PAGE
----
I can’t listen to any story of a boat in a storm without thinking about that frightful day. Today’s lectionary passage comes from Mark 4: 35-41. Let us hear how the Spirit is speaking to her church.
On that day, when evening had come, he said to them, “Let us go across to the other side.” 36And leaving the crowd behind, they took him with them in the boat, just as he was. Other boats were with him. 37A great windstorm arose, and the waves beat into the boat, so that the boat was already being swamped. 38But he was in the stern, asleep on the cushion; and they woke him up and said to him, “Teacher, do you not care that we are perishing?” 39He woke up and rebuked the wind, and said to the sea, “Peace! Be still!” Then the wind ceased, and there was a dead calm. 40He said to them, “Why are you afraid? Have you still no faith?” 41And they were filled with great awe and said to one another, “Who then is this, that even the wind and the sea obey him?”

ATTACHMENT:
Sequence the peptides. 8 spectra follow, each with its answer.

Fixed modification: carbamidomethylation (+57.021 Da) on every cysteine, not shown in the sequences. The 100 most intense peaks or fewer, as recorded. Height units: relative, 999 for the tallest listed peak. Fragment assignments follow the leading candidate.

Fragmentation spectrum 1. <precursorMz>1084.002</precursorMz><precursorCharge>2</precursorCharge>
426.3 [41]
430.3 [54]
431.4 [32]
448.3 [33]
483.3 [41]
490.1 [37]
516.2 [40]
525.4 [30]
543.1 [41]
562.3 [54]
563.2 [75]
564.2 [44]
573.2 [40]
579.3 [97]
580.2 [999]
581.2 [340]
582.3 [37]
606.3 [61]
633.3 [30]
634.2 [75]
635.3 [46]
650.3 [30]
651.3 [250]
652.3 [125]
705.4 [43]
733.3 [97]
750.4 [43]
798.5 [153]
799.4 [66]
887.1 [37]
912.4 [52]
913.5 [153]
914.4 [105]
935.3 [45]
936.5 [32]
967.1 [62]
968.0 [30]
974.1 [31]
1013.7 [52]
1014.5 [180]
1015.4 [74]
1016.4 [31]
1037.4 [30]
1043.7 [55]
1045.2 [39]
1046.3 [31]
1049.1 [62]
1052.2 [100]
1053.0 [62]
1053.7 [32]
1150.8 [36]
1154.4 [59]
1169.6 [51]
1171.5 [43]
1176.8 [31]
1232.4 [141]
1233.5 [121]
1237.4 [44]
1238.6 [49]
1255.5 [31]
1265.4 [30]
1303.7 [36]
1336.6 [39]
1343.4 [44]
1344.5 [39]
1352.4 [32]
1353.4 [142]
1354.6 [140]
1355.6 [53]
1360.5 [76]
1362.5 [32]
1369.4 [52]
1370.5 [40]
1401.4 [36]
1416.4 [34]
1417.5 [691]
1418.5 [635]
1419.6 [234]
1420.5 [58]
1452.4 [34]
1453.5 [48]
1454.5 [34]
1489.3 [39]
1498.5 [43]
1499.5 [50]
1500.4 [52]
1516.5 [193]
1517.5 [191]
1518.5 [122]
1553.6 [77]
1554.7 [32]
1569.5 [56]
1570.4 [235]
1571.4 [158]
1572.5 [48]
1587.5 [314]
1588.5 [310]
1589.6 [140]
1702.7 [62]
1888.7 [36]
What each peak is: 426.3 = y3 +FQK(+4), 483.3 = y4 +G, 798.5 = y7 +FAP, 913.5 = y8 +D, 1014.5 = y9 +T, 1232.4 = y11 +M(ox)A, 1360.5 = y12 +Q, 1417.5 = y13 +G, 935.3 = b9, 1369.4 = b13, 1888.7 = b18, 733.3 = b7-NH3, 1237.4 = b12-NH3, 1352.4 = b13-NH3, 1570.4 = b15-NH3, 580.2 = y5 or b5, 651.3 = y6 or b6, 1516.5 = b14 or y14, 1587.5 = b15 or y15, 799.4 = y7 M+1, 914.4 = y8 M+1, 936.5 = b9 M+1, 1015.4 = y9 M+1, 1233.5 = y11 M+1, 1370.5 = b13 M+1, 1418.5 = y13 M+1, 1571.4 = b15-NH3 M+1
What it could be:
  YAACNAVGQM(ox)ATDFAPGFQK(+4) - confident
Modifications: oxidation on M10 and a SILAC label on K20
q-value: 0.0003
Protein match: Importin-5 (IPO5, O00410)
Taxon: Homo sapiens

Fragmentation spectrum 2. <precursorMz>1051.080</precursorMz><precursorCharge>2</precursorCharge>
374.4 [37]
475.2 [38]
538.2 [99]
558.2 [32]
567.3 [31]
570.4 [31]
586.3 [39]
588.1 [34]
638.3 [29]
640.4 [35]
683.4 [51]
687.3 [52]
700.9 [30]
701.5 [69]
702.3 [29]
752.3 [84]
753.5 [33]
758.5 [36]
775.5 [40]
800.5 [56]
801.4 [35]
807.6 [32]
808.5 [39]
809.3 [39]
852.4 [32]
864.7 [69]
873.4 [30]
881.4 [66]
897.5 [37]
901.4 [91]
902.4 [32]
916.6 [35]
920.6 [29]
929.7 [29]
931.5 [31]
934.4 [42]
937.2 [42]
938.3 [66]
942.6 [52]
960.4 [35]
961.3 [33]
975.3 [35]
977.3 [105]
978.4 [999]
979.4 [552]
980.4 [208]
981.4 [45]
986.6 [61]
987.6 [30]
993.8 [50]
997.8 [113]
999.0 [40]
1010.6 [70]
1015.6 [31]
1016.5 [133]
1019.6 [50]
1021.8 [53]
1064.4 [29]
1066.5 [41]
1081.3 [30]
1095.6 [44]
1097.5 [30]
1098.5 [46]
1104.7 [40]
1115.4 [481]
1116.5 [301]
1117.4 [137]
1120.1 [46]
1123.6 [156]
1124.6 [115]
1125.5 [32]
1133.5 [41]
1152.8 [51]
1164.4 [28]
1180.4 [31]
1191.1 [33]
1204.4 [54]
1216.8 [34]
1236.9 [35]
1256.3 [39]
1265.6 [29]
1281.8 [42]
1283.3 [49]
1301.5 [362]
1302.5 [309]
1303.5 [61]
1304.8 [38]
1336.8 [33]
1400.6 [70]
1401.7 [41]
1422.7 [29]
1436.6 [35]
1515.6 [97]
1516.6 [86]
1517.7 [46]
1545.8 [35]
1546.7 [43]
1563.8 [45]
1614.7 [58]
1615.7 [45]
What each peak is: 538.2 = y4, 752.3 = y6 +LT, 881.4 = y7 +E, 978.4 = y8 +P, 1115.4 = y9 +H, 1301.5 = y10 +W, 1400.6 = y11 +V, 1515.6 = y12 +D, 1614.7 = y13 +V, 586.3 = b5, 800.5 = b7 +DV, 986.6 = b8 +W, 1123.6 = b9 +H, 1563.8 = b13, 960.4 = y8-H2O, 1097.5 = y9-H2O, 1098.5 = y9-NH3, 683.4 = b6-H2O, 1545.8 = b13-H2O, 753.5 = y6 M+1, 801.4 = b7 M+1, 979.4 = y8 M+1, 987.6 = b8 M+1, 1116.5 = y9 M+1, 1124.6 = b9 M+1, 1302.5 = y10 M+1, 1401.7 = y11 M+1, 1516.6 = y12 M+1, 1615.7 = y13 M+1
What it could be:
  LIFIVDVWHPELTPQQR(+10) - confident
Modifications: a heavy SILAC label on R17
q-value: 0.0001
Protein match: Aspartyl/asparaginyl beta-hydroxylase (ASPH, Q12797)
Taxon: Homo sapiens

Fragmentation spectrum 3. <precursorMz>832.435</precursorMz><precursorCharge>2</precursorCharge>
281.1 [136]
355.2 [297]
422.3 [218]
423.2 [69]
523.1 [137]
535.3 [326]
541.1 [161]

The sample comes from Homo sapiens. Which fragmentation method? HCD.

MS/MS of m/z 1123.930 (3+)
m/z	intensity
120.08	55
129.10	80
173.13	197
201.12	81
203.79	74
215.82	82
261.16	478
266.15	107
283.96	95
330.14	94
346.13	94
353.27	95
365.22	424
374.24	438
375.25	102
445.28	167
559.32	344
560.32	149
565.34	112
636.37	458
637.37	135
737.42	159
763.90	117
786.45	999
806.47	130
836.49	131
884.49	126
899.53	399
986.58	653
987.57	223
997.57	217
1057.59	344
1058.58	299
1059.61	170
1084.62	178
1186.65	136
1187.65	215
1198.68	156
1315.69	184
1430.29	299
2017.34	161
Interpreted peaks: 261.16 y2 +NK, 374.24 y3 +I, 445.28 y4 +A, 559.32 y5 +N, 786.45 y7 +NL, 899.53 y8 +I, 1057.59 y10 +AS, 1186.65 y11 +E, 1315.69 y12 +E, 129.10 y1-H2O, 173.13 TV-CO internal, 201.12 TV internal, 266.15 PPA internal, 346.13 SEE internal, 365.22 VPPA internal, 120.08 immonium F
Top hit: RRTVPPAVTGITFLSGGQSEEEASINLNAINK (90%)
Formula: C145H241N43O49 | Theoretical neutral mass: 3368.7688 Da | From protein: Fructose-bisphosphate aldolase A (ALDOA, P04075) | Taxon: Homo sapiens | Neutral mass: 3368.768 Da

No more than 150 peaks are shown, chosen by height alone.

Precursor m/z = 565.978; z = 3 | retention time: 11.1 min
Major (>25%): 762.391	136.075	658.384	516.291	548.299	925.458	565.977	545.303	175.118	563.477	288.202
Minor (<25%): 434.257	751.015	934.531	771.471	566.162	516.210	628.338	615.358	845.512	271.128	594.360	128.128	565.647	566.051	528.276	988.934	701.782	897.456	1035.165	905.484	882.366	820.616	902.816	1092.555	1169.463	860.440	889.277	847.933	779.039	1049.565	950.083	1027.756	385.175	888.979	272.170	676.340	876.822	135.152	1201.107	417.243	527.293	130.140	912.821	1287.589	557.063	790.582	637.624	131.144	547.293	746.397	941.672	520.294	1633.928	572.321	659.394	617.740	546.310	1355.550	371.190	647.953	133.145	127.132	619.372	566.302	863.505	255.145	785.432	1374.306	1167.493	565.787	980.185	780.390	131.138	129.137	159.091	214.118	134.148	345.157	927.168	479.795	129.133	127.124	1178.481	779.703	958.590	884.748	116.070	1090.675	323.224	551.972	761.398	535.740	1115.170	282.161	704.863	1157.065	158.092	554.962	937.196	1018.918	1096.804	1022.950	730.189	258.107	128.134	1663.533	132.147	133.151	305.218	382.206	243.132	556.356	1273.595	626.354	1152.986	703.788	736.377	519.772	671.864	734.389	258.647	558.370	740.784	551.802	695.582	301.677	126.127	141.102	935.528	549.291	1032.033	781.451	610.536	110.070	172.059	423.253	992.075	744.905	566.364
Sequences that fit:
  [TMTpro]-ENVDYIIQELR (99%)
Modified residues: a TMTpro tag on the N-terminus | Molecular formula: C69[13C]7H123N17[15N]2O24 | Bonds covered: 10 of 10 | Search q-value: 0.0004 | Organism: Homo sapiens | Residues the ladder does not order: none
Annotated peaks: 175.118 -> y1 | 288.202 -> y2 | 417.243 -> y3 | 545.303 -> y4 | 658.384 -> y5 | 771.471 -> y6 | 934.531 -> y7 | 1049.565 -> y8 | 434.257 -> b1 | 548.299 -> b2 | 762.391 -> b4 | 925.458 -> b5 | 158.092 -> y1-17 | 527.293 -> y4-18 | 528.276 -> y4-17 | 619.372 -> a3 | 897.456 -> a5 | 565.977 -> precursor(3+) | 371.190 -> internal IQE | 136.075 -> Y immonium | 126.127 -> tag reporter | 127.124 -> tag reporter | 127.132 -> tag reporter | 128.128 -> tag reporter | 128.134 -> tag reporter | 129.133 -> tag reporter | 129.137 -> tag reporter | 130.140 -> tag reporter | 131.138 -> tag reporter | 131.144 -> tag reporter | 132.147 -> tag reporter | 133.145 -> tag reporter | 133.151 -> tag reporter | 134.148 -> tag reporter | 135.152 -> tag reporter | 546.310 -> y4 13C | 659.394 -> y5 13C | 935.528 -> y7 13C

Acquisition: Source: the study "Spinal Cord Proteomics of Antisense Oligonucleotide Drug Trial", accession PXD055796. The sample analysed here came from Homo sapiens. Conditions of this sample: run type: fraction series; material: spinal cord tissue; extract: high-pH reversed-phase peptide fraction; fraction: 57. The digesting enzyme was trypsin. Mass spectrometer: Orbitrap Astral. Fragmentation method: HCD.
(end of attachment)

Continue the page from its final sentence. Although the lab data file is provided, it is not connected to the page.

The gospel of Mark is by far my favorite gospel. Because most scholars believe Mark is the first gospel to be written, and that Matthew and Luke both used it as a source for their books, this gospel feels bold to me. I love it’s to the point exactness. There isn’t unnecessary commentary in Mark’s gospel, he means every word he says, and like poetry, a reader can peal away layers of meaning with a small phrase or by the placement of a story.
Our lesson begins, “On that day, when evening had come, he said to them, “Let us go across to the other side.”
Jesus and the disciples had spent all that day on the sea as Jesus told parable after parable about the kingdom of heaven. Folks had heard about Jesus’ mighty power and some had come from miles to see him, the miracle worker. I do wonder how disappointed some of them were. Here sat “the great teacher,” a man dressed like a commoner speaking as one with authority not from a throne or mighty terrace, but an old battered boat in the middle of a lake. Not exactly the stuff we expect “the Son of God” to be made of.
Those who came to perhaps see another mighty miracle, instead listened to confusing parables conveying that the most awesome reality in the universe, the kingdom of God, comes in whispers that were “no more outwardly impressive than a seed” and whose message was so vulnerable it “could be snatched away by birds.”
“36And leaving the crowd behind, they took him with them in the boat, just as he was.”